Understanding concept is a great challenge for most of the students in higher education from bachelor to doctorate degree. Three of the instructors interviewed emphasised this point of view. A total of 11 undergraduate students stated the challenges of understanding the concepts taught in their program. According to two of the students interviewed, undergraduate students normally face the challenge of coordinating the content to their future

profession. Since undergraduate students are new in the area of study, normally they are facing many cognitive challenges ranging from understanding the historical perspective of the field, the professor's perspective, new concepts taught, application aspects of the theory, the arguments from many different scholars in the subject and so on. Based on questionnaires responses, majority of the students (> 80%) stated their challenges at the undergraduate and postgraduate levels are as follow:

• a lot of new concept

• a lot of new vocabulary

• a lot of reading

• some of the readings are written at a very scholarly level

• no foundation in the area of study

4.2 Becoming an Active Learner

Becoming an active student was considered as a second critical challenge faced by most of the students in higher education. A total of 26 students (13.62%) claimed that it is not easy to become an active learner in the classroom. First of all, they need to prepare for the class in order to be active in the discussion. All the ten students interviewed stated they need to spend at least 2 to 3 hours to prepare for a class; otherwise, they won't be able to participate in the classroom discussion. The scenario is the same for both undergraduate and postgraduate students. They have to be self-motivated to monitor their own learning so that they are more prepared in the class. The other reasons why some students do not become active learners are mainly due to personal reasons such as:

• they do not talk that much (n=3)

• they do not consider themselves as leaders in the group (n=4)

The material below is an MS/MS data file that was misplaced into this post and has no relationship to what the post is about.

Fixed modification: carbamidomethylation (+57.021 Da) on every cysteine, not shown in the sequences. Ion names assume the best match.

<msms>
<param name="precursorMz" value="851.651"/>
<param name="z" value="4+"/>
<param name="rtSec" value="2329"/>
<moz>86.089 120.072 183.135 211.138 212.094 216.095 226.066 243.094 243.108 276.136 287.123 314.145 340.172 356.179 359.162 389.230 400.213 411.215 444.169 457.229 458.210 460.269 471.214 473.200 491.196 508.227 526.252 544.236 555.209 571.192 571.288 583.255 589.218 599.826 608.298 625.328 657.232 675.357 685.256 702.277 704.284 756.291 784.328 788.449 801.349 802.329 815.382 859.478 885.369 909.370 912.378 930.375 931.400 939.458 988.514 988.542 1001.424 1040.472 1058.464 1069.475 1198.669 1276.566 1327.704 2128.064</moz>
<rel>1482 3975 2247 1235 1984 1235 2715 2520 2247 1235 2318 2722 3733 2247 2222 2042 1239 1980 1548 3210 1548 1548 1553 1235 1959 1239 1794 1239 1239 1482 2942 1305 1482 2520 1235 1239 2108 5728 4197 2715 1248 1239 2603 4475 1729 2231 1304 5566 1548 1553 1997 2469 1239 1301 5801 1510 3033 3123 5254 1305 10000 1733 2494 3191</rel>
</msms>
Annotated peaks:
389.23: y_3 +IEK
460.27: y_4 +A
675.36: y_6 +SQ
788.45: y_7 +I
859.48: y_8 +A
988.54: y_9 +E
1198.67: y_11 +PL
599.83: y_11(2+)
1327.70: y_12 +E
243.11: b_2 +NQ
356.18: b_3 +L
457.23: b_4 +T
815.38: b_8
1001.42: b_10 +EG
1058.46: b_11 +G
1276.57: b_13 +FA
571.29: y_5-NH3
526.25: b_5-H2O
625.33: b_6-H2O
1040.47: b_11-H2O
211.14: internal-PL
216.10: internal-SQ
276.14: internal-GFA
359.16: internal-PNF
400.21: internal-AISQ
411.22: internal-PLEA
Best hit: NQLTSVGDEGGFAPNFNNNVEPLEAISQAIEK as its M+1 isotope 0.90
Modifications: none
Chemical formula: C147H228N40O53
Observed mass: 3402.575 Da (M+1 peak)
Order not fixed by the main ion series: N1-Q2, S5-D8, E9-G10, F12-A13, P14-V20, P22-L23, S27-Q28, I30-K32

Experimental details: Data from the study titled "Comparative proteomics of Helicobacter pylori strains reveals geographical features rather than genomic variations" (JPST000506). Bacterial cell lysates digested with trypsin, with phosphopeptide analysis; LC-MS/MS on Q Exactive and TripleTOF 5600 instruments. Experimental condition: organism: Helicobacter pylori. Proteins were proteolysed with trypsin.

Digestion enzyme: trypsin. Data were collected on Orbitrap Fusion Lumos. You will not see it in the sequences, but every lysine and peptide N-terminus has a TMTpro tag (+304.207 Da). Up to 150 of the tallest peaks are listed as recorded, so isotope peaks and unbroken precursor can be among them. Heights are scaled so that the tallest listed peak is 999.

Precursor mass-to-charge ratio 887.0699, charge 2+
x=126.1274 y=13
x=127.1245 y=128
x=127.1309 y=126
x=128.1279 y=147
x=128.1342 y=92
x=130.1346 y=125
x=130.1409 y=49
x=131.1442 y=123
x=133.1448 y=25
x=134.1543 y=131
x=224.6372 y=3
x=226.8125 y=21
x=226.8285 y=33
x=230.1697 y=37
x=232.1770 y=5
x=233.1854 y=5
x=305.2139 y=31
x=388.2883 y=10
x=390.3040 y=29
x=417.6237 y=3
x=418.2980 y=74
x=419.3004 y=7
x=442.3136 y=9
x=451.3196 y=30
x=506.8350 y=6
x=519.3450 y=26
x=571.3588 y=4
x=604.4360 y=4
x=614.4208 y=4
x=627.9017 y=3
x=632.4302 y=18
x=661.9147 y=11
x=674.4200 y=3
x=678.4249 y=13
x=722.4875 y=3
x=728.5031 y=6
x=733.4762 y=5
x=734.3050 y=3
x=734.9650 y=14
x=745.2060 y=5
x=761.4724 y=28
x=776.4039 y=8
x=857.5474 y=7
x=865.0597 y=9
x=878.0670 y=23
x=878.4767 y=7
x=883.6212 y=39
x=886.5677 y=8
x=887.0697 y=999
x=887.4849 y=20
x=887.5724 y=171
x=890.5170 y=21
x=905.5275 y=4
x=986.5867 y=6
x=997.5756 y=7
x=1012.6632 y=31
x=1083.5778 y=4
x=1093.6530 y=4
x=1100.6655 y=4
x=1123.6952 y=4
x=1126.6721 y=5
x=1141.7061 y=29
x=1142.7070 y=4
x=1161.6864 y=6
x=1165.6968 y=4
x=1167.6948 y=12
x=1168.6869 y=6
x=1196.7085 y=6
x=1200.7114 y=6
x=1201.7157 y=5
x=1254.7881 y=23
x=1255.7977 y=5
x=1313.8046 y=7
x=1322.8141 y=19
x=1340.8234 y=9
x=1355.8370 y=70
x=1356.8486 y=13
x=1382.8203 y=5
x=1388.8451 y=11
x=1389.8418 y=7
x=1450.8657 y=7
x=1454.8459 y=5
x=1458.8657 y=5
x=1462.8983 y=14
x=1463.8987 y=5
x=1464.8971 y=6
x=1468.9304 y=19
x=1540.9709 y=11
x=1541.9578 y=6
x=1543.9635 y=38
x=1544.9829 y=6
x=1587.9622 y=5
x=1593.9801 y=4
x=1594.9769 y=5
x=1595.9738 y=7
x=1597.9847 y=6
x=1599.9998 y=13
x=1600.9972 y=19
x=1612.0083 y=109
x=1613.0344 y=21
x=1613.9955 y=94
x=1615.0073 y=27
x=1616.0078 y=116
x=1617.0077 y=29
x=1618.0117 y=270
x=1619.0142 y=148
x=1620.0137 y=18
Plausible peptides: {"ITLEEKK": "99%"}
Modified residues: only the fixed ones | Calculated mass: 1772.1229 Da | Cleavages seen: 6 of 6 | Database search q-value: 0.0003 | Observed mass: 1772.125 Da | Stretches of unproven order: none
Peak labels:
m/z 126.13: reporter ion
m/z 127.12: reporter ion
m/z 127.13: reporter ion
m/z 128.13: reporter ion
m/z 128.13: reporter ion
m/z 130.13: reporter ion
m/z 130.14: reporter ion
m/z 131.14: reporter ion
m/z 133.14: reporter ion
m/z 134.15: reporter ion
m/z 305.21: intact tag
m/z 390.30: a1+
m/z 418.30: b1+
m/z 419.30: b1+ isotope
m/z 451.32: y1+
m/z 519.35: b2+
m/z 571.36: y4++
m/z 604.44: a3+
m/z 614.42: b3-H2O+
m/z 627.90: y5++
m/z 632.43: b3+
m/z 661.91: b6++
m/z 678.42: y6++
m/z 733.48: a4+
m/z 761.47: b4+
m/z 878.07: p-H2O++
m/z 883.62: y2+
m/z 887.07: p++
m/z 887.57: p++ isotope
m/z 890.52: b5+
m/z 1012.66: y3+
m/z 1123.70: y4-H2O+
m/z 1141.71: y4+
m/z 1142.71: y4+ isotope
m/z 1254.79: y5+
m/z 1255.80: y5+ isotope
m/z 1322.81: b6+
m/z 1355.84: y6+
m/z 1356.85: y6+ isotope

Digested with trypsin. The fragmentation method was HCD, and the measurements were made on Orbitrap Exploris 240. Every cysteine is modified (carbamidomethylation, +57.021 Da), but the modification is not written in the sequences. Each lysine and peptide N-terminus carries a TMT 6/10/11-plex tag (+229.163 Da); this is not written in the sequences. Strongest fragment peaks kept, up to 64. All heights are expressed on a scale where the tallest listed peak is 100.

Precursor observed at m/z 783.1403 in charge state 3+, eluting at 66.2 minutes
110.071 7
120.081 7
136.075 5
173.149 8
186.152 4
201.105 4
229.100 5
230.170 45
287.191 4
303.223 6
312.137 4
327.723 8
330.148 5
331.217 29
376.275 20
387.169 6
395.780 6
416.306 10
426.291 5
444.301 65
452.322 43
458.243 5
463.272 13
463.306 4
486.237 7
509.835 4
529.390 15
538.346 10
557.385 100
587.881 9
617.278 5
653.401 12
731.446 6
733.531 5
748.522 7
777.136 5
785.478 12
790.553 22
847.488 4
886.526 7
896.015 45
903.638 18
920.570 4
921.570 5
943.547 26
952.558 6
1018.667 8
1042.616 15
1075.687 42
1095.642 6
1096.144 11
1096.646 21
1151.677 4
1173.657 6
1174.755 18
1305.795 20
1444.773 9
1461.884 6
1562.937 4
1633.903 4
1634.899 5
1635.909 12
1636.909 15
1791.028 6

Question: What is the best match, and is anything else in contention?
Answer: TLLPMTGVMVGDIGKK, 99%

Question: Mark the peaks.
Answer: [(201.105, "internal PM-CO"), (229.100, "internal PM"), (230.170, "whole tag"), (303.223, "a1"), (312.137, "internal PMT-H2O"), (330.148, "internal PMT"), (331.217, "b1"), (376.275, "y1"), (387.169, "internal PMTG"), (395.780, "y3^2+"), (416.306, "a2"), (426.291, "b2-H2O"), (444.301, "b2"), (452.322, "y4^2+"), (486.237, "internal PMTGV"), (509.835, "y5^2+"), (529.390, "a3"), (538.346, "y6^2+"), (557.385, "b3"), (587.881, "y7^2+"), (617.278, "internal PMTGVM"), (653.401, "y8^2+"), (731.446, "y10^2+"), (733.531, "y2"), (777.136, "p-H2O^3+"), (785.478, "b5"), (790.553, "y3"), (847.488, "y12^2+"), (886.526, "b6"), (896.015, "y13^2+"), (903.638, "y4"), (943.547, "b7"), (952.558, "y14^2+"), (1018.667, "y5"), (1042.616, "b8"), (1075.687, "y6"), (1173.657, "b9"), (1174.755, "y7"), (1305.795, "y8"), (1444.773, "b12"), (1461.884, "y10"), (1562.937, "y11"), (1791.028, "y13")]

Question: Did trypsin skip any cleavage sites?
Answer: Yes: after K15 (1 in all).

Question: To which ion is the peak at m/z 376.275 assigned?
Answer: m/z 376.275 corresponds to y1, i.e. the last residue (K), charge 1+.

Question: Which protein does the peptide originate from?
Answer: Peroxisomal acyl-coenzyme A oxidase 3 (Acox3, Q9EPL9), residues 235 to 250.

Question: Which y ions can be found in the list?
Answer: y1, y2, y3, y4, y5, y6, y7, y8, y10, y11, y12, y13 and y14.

• they are not interested with the topic (n=5)

One of the instructors interviewed stated that the term "active learner" needs to be interpreted carefully. Active learning not only entailed active involvement in the classroom discussions or activities, but also meant students engagement in thinking and learning. If a student has been attentively participating in a class but did not talk or say anything, he or she can still be considered as an active learner. Hence, the meaning of active learner varies according to the interpretation of different personnel. The findings also indicated that active learning is not a magic solution in higher education. A total of 32 students (16.84%) stated in their questionnaires that actually active learning is not suitable for all students and all courses. Some students still prefer passive learning more than active learning. Three students stated in their questionnaires that they do not like active learning. Two out of ten students interviewed voiced their concern of preferring more lecture than having too much of classroom discussion and presentation. The reason given is they want to learn from the instructor especially in the course that was more technical oriented. During the interviews, one student also pointed out that students are not able to be active in some courses that are technical oriented like "Educational Assessment and Psychological Measurement". Hence, listening to the instructor's lecture is more meaningful than just discussing general issues. Furthermore, the student stated that the two projects that they were doing; "Attitude Scale Construction" and "Writing Achievement Test Items" are lengthy and contained too many details that are more suitable to be presented in written format instead of presentation in the class.